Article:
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(LEAD) Ex-CIA official suggests Biden administration propose working-level talks with N. Korea

Inter-Korean Summit 13:48 December 01, 2020

(ATTN: ADDS comments on end of war declaration in paras 6-9, 2nd photo)
By Choi Soo-hyang

SEOUL, Dec. 1 (Yonhap) -- A proposal by the incoming U.S. administration of President-elect Joe Biden to hold working-level talks with North Korea can be a "good starting point" to resume the long-stalled nuclear negotiations, a former U.S. intelligence official said Tuesday.

Andrew Kim, who retired as the chief of the Central Intelligence Agency's Korea Mission Center in 2018, made the remark during a webinar on the South Korea-U.S. alliance, saying the North appears to be waiting to see what the Biden camp will say while staying silent on the U.S. election result.

"I personally believe, knowing a little bit about them, dealing with them for the last couple of years, if somebody from Biden's camp comes out and says, we are willing to sit down with North Korea in a working level, expert level conversation as a starting point, I think that will definitely give good vibes to North Korea," he said. "I think that can be a good starting point."

The assessment came as North Korea has stayed mum on Biden's election as the next U.S. president. Pyongyang has usually mentioned or issued a statement within a few days of previous U.S. presidential elections.

"I think the North Koreans are waiting to see what the Biden camp will say, and they are just gonna wait to see -- I'm sure they have a couple of other plans that they want to launch -- but they want to see what kind of comments the leadership of the new administration will say," the former intelligence official said.

The ROK-U.S. Alliance Peace Conference is held online and offline simultaneously in Seoul on Dec. 1, 2020. (Yonhap)

On Seoul's push to declare a formal end to the 1950-53 Korean War, Kim warned there are "several risks" associated with "hastily" announcing such a statement.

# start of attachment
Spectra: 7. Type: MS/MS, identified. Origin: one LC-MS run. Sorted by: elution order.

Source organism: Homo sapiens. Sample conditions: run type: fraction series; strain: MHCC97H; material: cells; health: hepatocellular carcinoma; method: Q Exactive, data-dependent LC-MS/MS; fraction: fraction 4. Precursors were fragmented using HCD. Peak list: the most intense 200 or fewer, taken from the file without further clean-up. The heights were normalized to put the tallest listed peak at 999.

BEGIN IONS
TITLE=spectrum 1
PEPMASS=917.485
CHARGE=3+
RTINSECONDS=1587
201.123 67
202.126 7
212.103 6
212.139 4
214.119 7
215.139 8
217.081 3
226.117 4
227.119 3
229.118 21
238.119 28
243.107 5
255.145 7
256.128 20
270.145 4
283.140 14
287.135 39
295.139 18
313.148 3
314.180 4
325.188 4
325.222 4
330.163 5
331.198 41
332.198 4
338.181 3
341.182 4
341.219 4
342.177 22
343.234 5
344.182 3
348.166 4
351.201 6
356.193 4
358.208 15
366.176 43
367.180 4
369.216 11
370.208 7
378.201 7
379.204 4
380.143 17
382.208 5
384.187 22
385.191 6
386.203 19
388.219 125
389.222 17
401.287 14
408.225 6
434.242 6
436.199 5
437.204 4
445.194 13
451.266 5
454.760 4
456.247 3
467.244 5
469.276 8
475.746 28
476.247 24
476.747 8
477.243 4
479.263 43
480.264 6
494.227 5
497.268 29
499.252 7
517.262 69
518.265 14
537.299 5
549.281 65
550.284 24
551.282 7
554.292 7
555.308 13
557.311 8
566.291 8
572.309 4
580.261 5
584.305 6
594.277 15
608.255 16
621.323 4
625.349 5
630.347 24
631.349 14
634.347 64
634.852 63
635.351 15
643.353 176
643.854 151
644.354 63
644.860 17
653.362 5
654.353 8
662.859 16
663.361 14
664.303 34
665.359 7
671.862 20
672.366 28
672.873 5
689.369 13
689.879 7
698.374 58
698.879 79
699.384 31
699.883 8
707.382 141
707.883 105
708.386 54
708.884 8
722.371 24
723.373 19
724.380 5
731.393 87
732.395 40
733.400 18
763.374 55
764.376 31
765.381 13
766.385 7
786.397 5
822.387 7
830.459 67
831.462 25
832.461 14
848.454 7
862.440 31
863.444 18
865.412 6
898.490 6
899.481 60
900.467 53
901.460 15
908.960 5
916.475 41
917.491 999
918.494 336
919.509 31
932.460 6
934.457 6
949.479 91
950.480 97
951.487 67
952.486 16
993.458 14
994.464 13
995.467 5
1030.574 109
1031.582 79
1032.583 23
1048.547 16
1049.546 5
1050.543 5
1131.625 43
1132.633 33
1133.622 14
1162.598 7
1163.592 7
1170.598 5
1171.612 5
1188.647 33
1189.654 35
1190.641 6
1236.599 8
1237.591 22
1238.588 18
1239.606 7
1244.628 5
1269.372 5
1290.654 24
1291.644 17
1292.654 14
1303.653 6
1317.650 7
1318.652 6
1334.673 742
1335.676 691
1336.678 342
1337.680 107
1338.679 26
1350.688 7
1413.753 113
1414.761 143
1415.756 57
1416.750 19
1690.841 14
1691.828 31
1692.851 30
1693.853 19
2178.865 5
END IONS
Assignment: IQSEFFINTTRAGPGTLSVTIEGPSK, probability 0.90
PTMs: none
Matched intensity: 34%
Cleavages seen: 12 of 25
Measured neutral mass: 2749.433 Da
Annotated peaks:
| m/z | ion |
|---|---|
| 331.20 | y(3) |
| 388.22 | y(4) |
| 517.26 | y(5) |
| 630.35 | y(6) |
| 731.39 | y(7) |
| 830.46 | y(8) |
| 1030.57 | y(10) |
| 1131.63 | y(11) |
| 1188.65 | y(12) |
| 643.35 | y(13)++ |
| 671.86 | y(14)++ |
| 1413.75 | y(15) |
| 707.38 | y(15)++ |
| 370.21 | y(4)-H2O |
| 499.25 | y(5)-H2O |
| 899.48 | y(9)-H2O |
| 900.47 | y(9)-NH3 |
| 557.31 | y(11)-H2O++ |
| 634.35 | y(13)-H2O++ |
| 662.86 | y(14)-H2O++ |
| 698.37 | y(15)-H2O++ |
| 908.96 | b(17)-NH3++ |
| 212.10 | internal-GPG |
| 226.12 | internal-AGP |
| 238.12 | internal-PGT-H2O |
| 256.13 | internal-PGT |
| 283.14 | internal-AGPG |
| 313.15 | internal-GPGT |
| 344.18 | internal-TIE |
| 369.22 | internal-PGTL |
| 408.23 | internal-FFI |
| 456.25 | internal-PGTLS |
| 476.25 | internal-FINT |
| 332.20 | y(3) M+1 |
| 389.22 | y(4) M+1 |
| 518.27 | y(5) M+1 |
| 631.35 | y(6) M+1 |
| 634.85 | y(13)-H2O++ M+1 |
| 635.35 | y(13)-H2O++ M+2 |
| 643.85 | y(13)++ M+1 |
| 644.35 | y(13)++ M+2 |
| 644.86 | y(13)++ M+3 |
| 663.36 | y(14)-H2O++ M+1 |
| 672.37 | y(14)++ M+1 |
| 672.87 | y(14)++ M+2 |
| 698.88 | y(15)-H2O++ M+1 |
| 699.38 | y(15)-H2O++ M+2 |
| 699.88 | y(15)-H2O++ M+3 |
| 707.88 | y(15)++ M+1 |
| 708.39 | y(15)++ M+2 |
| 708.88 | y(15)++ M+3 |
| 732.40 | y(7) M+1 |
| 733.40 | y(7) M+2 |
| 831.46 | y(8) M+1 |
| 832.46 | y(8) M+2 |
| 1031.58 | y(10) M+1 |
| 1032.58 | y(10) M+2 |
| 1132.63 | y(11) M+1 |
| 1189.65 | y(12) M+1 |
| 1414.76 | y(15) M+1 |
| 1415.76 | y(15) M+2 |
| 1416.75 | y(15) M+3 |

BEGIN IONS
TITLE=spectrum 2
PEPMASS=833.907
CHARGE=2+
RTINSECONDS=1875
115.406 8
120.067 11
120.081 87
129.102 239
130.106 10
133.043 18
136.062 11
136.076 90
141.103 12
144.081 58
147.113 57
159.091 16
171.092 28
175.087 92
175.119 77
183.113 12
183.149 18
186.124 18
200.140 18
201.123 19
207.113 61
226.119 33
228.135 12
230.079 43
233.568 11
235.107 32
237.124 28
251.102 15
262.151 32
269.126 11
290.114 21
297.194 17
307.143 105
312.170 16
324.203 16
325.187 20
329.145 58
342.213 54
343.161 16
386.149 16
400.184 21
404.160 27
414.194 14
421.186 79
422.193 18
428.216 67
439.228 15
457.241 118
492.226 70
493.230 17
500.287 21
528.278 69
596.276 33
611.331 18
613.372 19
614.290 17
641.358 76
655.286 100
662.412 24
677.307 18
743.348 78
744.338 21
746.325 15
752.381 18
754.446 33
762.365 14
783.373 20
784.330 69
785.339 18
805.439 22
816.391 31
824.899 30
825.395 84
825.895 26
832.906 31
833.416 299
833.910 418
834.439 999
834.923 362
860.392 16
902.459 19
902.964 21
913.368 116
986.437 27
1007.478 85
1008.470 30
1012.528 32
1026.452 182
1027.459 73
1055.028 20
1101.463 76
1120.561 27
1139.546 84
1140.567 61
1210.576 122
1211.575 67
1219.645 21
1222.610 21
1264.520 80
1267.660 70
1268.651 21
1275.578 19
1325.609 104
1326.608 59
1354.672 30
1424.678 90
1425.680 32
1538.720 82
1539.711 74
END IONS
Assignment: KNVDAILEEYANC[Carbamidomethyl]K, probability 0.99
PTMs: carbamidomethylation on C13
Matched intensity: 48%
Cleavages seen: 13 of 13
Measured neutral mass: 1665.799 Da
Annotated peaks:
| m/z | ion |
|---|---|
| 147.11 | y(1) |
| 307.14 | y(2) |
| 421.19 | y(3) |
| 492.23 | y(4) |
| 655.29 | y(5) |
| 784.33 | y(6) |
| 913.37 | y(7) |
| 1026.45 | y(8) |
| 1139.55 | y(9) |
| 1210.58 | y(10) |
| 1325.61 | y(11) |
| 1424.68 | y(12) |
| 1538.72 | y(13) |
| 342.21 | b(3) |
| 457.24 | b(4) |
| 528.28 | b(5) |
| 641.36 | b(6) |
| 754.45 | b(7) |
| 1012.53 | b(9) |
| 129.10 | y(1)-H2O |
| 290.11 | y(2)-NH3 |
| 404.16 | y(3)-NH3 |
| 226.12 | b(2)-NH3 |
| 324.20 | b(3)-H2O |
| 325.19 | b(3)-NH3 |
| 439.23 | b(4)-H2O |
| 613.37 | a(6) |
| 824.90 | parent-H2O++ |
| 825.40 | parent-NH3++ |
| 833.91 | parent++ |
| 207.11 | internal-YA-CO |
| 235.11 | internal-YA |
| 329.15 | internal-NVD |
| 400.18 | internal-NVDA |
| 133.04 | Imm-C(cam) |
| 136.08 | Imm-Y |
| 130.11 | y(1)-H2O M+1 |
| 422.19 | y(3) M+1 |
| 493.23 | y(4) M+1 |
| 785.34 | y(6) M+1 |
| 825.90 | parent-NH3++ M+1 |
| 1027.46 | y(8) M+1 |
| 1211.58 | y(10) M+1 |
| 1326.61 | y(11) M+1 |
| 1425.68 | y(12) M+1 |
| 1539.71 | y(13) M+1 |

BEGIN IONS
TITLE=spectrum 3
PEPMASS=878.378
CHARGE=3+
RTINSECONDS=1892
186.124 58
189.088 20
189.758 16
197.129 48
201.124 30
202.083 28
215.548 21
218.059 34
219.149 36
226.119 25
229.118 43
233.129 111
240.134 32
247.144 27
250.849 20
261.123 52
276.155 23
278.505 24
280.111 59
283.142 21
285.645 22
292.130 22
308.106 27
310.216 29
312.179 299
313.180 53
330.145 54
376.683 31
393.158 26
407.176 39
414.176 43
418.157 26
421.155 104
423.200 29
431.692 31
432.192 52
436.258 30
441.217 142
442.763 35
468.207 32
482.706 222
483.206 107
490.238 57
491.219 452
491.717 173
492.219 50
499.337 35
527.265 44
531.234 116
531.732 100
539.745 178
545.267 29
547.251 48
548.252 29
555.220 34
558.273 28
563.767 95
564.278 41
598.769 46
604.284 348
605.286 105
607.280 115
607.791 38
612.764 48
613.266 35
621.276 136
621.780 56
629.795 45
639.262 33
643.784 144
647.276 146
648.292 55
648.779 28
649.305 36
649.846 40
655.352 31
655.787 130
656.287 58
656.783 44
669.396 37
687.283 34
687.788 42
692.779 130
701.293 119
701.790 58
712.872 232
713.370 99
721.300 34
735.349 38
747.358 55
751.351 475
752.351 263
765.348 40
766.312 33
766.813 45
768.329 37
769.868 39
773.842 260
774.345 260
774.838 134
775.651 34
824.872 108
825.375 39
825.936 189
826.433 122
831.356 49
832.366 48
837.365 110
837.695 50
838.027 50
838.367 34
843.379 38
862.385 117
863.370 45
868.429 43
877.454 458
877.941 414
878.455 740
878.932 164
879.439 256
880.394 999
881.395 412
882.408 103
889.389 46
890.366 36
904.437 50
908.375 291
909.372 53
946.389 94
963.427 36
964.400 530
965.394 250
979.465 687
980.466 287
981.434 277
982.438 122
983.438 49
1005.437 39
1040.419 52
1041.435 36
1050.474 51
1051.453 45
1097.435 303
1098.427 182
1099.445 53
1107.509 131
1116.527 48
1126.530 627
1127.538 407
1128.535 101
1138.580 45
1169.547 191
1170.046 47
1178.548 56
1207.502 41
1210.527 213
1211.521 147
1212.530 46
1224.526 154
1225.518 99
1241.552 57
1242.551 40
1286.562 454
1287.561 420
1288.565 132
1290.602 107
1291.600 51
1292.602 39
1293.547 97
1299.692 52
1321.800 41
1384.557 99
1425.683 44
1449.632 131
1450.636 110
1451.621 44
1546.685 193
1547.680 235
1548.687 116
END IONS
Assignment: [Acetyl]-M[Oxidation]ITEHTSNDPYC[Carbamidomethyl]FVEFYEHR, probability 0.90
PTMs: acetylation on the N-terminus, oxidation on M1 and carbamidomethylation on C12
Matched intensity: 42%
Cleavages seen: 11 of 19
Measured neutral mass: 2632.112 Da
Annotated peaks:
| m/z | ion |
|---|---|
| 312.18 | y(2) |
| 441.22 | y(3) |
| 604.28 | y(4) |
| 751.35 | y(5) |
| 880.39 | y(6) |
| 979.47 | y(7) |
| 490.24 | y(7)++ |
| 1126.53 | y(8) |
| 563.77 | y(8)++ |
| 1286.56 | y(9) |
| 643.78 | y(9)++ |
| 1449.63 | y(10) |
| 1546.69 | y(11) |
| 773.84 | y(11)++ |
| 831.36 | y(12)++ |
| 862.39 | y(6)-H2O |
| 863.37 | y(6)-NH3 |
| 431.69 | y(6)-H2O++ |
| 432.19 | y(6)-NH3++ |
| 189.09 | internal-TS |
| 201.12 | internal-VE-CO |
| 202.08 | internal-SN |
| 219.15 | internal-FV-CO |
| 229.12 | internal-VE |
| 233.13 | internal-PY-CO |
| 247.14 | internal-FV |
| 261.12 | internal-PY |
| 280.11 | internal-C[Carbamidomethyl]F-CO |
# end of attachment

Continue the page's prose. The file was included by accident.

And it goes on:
"It may open opportunity for North Korea and China to challenge the basis of U.S. Forces Korea (USFK) presence in Korea," he said. "It also may increase the South Korean domestic, politically charged arguments to oppose maintaining USFK presence."

North Korea also appears to have started to lose enthusiasm about signing such a declaration over time, according to the former U.S. official.

"At this point, I'm not sure that they are really enthusiastic about that," Kim said.

The denuclearization talks between the United States and North Korea remain stalled since their second summit in Hanoi collapsed without a deal last year.

Biden has said he would meet with North Korean leader Kim Jong-un only on the condition that Kim agrees to reduce his country's nuclear capabilities.

In October, North Korea held a massive military parade, showing off a new intercontinental ballistic missile (ICBM) and other weapons, with Kim vowing to continue strengthening the country's self-defense "war deterrent."

South Korea's former Defense Minister Han Min-koo said Seoul and Washington should focus on the North's new strategic weapons, keeping in mind the possibility of the North succeeding in developing nuclear weapons capable of carrying multiple warheads.

"As we have experienced in the past, the North could carry out provocations, such as an ICBM launch, around Joe Biden's inauguration to raise its stakes ahead of the resumption of the denuclearization negotiations with the new U.S. administration," the former minister said, adding that strong sanctions should remain in place to pressure Pyongyang.

North Korean leader Kim Jong-un presides over an enlarged politburo meeting of the Workers' Party at the headquarters of the party's Central Committee in Pyongyang on Nov. 15, 2020, in this photo released by the North's official Korean Central News Agency. (For Use Only in the Republic of Korea. No Redistribution) (Yonhap)

scaaet@yna.co.kr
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